The American Mathematical Society suspected it had found a winner back in the early 1990s. It was willing to title a collection of ten mathematics articles by Barry Cipra not just *What's Happening in the Mathematical Sciences,* but rather *What's Happening in the Mathematical Sciences, Volume 1.*

A winner indeed it was, and we are now at Volume 5. Cipra must have begun on some sort of probation, since his name did not appear on the cover of Volumes 1 and 2. But since Volume 3, he's been acknowledged on the cover as the force behind this very successful series. Only once did the editors insert an article by another author—a certain Henri Poincaré. One can say without overstatement that the standards in these volumes are very high indeed.

What makes these volumes so well-received? Here are five reasons. Budding expositors of mathematics, take note!

First, the articles are all written in a very lively style. Cipra's personal style involves plenty of word play. In Volume 5, two of the titles are "Nothing to Sphere but Sphere Itself" and "Ising on the Cake." Another title is "A Celestial *Pas de trois*," and the metaphor of periodic solutions to the three body problem as dances is effectively pursued well into the article. Throughout all the articles, the witty and sophisticated writing adds an extra level of interest. All articles come with photos, figures, and sidebars. Readers can enter at least somewhat into each article effortlessly, as if they were reading a non-technical magazine.

Second, the articles give a balanced treatment of what is indeed happening in the mathematical sciences. Cipra functions as an investigative reporter and he faithfully covers his beat. As in the other volumes, Cipra treats topics across the pure-applied spectrum. In Volume 5, the applied end is represented by articles on protein folding, traffic jams, and the shape of the universe. Cross-disciplinary material also attracts Cipra's attention. In Volume 5, one of the articles is about a novel interpretation of a 4000-year-old Babylonian clay tablet and its relation to the "Pythagorean" theorem.

Third, the primary goal of reaching readers besides professional mathematicians is kept in sight throughout. Topics which fit into the story but are too technical for the readership are appropriately finessed. The article "Think and Grow Rich" on the Clay Mathematics Institute's seven prize problems devotes some five paragraphs to each problem. But what to do about the Hodge conjecture, so removed as it is from the general reader's experience? Having just introduced the concepts of manifold and higher dimensions in the discussion of the Poincaré conjecture, Cipra writes "The Hodge conjecture concerns the analysis of high-dimensional manifolds defined by systems of algebraic equations. It says, very roughly, that everything you always wanted to know about algebraically defined manifolds (but were afraid to ask) is to be found in the theory of calculus." These two sentences are a good start towards capturing the general nature of the Hodge conjecture. Cipra then goes into more detail, making these sentences clearer in a way appropriate to his readership.

Fourth, the articles are short and sharply focused. The whole book is less than a hundred pages long! The first article traces the grand epic which starts with Taniyama's conjecture in 1955 that every elliptic curve is modular, goes through the proof of Fermat's last theorem, and continues to this day in the framework of the Langlands program. How to present all this mathematics and history to a wide audience in ten large-margin photo-packed pages? Cipra keeps to a narrow path: nothing about Taniyama's tragic death, nothing about the controversial assignment of credit for the now-proved conjecture. As a reward, Cipra gets to conclude by communicating in an understandable way some stunning recent work on the Langlands program, some of the deepest current happenings in the mathematical sciences.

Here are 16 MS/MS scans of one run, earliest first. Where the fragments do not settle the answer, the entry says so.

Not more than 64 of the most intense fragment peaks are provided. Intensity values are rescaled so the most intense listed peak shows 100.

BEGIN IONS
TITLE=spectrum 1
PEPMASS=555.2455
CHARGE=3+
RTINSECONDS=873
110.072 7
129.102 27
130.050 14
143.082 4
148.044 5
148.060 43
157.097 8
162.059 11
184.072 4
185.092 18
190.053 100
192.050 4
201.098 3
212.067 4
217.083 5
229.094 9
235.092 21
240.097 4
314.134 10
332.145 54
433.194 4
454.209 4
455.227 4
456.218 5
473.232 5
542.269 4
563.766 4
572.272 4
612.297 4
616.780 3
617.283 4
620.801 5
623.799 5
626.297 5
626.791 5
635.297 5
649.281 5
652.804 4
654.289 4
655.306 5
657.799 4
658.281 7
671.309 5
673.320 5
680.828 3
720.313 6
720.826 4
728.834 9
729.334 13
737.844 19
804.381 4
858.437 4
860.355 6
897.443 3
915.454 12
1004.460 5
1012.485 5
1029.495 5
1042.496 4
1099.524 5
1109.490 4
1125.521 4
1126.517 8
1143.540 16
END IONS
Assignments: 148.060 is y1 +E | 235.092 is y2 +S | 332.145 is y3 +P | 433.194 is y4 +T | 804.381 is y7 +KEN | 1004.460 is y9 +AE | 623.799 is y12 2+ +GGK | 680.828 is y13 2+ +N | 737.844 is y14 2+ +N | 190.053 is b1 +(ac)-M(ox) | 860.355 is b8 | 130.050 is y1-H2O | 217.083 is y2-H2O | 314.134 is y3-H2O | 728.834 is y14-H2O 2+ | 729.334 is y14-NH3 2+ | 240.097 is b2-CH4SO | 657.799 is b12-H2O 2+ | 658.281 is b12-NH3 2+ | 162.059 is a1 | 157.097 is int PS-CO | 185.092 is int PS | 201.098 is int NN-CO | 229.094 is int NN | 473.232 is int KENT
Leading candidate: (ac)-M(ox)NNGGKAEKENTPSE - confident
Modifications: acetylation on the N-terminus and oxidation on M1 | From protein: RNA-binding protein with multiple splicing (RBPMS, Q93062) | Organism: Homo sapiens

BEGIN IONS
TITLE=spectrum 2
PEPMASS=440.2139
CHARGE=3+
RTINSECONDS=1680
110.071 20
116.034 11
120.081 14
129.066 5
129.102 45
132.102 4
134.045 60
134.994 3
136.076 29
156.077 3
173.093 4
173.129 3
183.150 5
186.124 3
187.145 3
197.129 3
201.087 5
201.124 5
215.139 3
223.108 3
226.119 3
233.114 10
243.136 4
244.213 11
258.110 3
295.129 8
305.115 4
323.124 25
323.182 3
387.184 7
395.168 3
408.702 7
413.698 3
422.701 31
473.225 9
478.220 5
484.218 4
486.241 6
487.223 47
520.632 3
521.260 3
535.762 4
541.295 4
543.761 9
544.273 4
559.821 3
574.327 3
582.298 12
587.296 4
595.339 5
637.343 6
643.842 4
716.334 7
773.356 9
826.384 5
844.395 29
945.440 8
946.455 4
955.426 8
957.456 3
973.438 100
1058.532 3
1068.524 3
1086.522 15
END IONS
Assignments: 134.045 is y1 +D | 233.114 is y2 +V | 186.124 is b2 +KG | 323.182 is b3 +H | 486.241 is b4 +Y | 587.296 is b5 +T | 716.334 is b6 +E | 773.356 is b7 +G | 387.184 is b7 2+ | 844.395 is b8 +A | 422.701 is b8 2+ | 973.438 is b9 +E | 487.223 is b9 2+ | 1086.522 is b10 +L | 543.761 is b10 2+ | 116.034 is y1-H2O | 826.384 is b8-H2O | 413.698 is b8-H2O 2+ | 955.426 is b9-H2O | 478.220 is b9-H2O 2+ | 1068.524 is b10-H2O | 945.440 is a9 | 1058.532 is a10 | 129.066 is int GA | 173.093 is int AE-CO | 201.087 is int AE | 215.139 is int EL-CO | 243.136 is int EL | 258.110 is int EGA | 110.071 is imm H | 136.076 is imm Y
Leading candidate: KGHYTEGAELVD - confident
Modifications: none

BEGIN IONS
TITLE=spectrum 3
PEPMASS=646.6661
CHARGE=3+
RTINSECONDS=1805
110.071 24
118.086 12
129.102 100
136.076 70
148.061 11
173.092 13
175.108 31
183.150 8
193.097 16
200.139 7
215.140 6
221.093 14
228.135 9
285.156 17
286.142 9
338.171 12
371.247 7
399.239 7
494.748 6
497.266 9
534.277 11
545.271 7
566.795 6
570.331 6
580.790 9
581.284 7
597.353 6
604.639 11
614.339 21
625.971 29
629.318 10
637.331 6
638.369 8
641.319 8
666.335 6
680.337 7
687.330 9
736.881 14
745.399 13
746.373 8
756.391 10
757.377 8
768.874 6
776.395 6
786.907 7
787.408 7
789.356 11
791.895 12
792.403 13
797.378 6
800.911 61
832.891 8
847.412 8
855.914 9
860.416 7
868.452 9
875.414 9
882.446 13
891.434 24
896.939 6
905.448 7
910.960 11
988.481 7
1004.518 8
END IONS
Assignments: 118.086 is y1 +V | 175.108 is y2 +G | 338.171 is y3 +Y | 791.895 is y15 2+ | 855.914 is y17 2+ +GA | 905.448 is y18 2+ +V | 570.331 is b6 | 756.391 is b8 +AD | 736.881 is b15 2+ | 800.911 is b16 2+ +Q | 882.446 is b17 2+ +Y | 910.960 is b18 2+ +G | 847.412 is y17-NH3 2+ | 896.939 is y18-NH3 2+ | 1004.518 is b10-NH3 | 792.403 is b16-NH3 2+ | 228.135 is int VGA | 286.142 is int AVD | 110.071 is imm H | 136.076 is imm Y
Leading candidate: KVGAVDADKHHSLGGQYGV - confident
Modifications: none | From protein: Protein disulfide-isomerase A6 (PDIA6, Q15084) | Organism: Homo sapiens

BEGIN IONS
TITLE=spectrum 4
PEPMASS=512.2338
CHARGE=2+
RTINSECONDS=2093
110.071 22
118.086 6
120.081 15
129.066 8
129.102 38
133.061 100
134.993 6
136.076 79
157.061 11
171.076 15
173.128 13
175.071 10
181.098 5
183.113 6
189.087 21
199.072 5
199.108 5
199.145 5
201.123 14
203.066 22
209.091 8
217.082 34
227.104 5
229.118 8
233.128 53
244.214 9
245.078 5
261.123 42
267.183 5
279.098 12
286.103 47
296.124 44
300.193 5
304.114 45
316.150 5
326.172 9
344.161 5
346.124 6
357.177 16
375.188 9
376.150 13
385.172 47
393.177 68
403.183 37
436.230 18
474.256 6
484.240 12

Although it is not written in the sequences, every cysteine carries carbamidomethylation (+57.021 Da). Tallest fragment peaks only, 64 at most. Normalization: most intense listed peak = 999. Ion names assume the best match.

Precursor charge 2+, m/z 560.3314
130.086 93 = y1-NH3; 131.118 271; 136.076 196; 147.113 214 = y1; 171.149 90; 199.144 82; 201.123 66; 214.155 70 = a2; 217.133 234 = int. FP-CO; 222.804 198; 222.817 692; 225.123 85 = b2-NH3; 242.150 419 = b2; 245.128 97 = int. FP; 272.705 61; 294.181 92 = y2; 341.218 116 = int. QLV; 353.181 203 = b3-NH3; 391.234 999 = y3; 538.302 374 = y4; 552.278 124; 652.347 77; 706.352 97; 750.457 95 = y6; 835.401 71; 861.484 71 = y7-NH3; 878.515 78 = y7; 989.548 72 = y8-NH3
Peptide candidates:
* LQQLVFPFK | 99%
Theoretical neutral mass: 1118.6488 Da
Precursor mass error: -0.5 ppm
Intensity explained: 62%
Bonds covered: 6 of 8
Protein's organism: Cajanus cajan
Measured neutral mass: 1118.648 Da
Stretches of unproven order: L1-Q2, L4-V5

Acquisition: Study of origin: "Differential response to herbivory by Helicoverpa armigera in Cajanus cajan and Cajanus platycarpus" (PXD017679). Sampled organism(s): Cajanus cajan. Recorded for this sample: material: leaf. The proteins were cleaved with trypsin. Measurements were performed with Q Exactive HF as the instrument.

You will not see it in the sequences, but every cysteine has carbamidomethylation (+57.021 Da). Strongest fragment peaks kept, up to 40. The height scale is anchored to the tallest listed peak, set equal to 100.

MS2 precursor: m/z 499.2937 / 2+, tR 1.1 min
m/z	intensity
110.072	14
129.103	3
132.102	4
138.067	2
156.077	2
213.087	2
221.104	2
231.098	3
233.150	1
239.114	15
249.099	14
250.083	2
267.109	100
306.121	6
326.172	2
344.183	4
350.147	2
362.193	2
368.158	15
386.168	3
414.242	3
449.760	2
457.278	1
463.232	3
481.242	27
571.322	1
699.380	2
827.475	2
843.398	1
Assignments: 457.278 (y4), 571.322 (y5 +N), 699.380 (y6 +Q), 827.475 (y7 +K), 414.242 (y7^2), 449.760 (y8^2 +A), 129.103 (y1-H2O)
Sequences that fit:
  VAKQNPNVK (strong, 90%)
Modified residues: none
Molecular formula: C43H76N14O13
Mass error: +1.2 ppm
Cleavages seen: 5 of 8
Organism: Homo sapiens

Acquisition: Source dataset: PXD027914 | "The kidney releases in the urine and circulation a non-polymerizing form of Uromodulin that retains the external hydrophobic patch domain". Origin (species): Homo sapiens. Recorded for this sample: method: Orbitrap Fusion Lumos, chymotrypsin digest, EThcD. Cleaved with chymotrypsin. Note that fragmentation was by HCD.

Fifth, there is mathematical meat in every article. The exposition is informal throughout, but professional mathematician readers will sometimes suddenly even get the feeling, "you know, I think I might be able to piece together the exact statement of that theorem." For example, readers are given a very good feel for a new theorem in which the inverse-square law for interaction in "small world networks" is strikingly distinguished from all other power laws.

As an indication that the above praise is genuine, rather than derived from some sort of Minnesota solidarity, let me offer a negative comment as well. I myself would be happier if each of Cipra's articles came with a short bibliography. It might detract somewhat from the "light" feel of the series, but it would allow readers who have been attracted to a certain topic to more easily pursue their newly kindled interest. A volume of *What's Happening* is similar in some ways to an issue of *Scientific American,* and articles in *Scientific American* have bibliographies.

Each of the five volumes of *What's Happening* has exactly ten articles. Together the fifty articles are remarkable not only for their excellence but also for the consistency of style maintained over a ten-year period. The mathematical community should thank Barry Cipra and congratulate him for a job very well done. I hope to see another five volumes so that our present mathematical generation can be viewed by future historians as enjoyably accessible via the Cipra Decameron!

David Roberts is an assistant professor of mathematics at the University of Minnesota, Morris.